Another type of apoptosis, ‘intrinsic apoptosis’ is similar to extrinsic apoptosis in that there is eventual activation of caspase-3 as the executioner caspase. However, rather than an extrinsic ligand binding to a death receptor, apoptosis is triggered by intracellular stress such as DNA damage, oxidative stress, or excitotoxicity [26]. Regardless of the intracellular stress that initiates intrinsic apoptosis, the intrinsic and extrinsic pathways converge at the mitochondria. Increased pore formation by either bak or bax, or pore formation by a multi-protein complex termed the permeability transition pore (PTP) promotes the release of proteins such as cytochrome c, apoptosis-inducing factor (AIF), and endonuclease G (ENDOG) from the mitochondria into the cytosol [26,37,38]. In addition, alterations of the respiratory chain lead to increased reactive oxygen species (ROS) production [26]. As described above, apoptosome formation induces caspase-9 and subsequent caspase-3 activation. Activation of caspse-3 initiates events that are responsible for the specific DNA cleavage pattern seen in apoptotic cell death.
In contrast, AIF and ENDOG can translocate to the nucleus leading to DNA fragmentation that is independent of caspase activation [36,39- 44]. In this case, apoptotic cell death occurs even in the absence of active caspases or when caspases are pharmacologically inhibited. This allows for even further classification of intrinsic apoptosis into caspasedependent and caspase-independent intrinsic apoptosis [26]. Therefore, observation of DNA fragmentation alone by TUNEL staining is not sufficient to distinguish between the different types of apoptosis.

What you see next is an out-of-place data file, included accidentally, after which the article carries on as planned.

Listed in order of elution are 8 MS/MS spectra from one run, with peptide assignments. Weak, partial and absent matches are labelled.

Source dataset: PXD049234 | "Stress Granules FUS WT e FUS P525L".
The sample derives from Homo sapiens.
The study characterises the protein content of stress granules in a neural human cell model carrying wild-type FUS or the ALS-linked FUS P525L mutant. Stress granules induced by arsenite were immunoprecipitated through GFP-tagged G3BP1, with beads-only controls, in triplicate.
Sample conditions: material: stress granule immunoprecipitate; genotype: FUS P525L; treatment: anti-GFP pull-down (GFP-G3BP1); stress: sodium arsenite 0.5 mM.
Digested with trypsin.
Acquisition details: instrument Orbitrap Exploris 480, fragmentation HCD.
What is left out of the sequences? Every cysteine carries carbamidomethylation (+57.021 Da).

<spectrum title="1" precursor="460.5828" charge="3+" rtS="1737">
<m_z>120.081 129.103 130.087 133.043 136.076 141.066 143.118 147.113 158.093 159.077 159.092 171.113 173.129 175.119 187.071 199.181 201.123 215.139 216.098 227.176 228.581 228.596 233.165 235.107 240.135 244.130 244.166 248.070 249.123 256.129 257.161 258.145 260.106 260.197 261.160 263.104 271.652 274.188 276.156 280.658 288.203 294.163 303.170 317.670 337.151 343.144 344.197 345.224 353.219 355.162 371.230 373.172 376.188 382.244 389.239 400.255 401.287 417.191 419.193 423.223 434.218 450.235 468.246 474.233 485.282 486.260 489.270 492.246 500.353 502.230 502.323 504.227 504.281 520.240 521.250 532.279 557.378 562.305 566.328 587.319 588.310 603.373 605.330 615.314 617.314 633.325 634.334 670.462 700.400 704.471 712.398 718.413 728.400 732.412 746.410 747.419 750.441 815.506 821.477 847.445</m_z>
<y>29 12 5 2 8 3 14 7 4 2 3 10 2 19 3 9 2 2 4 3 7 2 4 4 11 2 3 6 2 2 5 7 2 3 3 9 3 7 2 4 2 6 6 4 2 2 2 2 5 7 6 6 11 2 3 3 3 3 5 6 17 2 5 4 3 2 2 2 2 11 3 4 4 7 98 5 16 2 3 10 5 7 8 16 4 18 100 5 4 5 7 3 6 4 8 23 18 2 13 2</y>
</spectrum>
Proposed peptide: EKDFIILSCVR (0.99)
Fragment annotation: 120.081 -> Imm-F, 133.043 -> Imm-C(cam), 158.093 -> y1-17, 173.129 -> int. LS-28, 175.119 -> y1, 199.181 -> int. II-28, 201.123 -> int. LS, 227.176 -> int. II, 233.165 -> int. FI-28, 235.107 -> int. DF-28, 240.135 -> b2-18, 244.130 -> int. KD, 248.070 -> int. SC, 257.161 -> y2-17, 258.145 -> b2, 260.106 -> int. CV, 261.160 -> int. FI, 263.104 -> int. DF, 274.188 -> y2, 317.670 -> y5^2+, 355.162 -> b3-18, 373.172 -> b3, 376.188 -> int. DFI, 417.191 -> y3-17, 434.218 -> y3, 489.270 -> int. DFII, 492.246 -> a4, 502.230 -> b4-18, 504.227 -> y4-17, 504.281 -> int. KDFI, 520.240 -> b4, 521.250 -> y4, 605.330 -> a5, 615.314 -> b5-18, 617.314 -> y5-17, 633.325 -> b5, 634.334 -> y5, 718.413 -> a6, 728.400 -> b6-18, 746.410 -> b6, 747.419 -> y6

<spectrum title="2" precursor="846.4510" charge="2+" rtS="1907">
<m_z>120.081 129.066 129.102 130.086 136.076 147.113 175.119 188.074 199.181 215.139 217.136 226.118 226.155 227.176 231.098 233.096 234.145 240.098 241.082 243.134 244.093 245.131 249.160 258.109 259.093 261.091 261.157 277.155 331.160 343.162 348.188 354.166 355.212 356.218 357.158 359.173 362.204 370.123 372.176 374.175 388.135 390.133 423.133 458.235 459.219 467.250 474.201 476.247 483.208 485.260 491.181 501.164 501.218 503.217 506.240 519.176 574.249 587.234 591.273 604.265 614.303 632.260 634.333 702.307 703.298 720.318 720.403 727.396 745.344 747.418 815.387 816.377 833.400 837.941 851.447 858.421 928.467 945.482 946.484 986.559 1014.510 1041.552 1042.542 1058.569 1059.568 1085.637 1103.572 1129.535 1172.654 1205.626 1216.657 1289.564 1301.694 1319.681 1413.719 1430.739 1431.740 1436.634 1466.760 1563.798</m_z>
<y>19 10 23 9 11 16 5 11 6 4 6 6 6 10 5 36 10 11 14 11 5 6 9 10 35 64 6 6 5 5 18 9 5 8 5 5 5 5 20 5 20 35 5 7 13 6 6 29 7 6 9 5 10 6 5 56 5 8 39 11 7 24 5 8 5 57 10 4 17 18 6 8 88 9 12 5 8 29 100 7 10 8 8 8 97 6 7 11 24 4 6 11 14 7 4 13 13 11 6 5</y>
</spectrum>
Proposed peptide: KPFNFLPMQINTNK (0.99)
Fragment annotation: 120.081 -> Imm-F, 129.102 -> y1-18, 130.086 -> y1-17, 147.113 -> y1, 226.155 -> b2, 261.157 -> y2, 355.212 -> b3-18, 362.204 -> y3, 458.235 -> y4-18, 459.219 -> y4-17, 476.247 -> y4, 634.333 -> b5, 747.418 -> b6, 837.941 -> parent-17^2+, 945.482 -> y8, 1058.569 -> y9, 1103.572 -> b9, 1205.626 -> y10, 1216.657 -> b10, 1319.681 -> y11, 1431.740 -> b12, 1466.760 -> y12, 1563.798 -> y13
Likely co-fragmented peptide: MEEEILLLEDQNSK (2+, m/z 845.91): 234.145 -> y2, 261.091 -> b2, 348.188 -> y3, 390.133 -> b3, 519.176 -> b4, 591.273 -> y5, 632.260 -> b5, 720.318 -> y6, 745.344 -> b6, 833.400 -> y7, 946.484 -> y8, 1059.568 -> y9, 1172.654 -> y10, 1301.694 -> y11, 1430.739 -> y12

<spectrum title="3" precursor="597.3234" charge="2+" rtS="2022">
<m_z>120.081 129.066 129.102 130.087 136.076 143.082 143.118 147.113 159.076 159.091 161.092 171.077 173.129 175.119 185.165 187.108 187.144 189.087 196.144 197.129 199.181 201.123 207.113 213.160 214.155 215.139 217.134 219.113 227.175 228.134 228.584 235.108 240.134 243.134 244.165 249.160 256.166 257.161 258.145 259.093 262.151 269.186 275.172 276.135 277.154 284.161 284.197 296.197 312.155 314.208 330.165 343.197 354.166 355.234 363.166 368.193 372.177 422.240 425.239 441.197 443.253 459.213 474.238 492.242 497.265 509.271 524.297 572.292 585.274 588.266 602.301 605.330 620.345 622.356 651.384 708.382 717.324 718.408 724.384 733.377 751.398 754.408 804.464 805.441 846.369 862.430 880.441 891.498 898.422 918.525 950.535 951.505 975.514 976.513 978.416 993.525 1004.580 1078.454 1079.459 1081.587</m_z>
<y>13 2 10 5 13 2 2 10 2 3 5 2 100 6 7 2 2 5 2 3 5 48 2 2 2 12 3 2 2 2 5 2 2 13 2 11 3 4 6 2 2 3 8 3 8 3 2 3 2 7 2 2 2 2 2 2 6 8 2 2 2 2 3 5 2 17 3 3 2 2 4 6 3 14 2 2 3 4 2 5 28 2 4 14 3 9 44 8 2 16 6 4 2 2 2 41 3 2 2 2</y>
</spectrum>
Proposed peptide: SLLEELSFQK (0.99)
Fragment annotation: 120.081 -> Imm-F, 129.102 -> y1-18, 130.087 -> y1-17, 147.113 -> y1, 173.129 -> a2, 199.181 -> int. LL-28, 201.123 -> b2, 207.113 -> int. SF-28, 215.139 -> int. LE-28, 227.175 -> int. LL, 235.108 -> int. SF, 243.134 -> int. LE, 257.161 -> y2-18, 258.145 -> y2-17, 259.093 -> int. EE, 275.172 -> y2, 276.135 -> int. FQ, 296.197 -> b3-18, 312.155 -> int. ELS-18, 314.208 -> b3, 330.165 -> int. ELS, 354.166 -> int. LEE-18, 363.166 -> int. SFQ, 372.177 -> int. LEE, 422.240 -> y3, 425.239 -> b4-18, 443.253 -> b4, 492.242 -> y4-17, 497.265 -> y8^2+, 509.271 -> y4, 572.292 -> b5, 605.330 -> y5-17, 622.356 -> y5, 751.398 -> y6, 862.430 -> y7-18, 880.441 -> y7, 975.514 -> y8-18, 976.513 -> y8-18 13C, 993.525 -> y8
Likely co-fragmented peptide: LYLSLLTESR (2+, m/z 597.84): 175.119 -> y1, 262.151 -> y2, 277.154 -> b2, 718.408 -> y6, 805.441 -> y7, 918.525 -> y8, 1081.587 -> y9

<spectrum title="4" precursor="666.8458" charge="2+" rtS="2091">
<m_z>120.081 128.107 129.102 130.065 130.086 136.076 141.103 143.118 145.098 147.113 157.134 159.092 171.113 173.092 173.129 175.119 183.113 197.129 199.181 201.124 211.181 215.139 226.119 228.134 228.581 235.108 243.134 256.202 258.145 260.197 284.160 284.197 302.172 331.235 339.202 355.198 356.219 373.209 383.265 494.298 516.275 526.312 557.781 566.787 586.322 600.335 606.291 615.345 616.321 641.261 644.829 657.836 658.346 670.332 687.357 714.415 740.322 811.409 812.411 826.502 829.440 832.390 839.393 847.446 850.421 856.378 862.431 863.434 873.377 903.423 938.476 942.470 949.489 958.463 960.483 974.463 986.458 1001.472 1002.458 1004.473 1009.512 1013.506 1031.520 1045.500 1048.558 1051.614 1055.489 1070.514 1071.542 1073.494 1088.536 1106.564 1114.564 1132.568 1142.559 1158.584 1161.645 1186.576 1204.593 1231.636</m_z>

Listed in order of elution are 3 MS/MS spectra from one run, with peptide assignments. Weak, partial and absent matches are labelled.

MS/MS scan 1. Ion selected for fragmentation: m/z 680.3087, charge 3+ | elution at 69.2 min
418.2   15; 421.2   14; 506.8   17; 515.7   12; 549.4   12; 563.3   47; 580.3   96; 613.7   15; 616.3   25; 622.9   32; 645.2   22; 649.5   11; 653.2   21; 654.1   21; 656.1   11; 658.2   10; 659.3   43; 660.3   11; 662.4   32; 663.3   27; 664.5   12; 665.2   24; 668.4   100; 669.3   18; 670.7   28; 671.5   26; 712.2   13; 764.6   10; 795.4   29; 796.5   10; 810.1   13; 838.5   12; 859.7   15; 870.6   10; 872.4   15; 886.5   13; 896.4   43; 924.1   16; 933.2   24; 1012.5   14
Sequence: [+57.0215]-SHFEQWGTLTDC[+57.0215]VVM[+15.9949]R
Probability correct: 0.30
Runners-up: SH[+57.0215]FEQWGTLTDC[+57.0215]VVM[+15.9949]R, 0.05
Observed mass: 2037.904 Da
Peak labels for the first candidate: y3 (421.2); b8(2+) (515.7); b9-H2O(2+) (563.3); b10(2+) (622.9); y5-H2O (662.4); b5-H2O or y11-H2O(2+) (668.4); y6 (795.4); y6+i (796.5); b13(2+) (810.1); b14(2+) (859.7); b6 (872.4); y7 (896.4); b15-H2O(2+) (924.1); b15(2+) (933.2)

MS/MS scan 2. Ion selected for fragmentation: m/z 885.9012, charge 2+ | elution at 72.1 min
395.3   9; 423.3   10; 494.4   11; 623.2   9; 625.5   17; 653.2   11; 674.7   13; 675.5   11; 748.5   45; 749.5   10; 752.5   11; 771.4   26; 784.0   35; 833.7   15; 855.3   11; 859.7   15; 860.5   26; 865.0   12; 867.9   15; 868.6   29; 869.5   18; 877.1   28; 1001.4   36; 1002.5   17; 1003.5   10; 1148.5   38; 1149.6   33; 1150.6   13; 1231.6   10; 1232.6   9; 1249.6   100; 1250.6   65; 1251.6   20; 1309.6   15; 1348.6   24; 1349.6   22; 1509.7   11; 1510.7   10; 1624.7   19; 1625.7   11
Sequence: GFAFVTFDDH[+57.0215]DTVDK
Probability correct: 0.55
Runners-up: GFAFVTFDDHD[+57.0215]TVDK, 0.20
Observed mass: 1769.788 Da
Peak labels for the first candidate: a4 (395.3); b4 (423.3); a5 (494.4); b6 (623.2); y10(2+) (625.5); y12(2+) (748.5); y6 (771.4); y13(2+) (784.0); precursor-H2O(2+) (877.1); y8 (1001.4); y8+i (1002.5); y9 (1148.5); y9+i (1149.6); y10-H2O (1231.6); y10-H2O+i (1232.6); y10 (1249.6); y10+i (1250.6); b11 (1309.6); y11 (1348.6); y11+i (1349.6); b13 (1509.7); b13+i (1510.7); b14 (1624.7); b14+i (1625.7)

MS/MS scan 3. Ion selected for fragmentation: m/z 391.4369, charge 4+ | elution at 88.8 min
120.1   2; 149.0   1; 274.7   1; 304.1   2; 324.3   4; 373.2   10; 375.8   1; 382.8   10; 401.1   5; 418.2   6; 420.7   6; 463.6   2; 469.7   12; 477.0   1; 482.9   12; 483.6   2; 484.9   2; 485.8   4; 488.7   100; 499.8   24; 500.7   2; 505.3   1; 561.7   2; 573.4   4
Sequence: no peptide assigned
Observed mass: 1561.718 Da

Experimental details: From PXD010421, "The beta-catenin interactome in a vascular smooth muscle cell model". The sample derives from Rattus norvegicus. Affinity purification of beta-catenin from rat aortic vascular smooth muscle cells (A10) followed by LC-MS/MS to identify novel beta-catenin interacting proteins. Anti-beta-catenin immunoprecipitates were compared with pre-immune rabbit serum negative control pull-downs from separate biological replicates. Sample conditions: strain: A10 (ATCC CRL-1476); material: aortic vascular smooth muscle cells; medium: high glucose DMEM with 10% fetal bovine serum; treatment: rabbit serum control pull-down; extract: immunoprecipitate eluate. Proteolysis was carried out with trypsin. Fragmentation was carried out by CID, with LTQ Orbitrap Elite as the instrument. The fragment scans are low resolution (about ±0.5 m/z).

Much of the research in diabetes-induced retinal cell death has been focused on identifying apoptosis using the TUNEL assay as the method of choice. Some TUNEL based studies were supported by additional data identifying active caspase-3. TUNEL staining has identified increased endothelial cell apoptosis in retinas of diabetic and galactose fed rats, compared to control animals [9,45,46]. A similar increase in TUNEL staining was seen in retinal endothelial cells of diabetic mice [47]. A recent study confirmed these results in the retinas of human subjects with diabetic retinopathy compared to those without [48]. TUNEL staining has also been used in studies showing that neutrophils from diabetic rats, when co-cultured with human endothelial cells, led to increased endothelial cell apoptosis indicating that other cells types when exposed to hyperglycemia induce endothelial cell death via an apoptotic pathway [49]. In other studies, propidium iodide (PI), which when injected intravenously will fluoresce after leakage through injured cell membrane and bind to DNA or RNA, has been used to detect endothelial cell apoptosis in diabetic rats [7]. However, PI staining does not allow for discrimination between cells undergoing apoptosis or necrosis [7]. While much of the apoptosis research has used DNA fragmentation alone, some more detailed studies have shown that high glucose leads to cytochrome c release and changes in mitochondrial morphology in endothelial cells indicating a mitochondria-mediated apoptotic mechanism [50]. This is further supported by a study that demonstrated that overexpression of bcl2, an anti-apoptotic member of the bcl2 family, prevented capillary degeneration in diabetic mice [51]. Other studies have demonstrated that hyperglycemia can initiate pro-apoptotic pathways in endothelial cells by measuring caspase-8 and caspase-3 activity indicating the caspase dependency of the apoptotic process [5,47,52,53]. Although these studies provide good evidence that caspase-dependent apoptosis is the predominant type of cell death for endothelial cells when exposed to a hyperglycemic environment, more studies are needed to determine whether apoptotic cell death in endothelial cells is mediated by an intrinsic or extrinsic mechanism in diabetic retinopathy.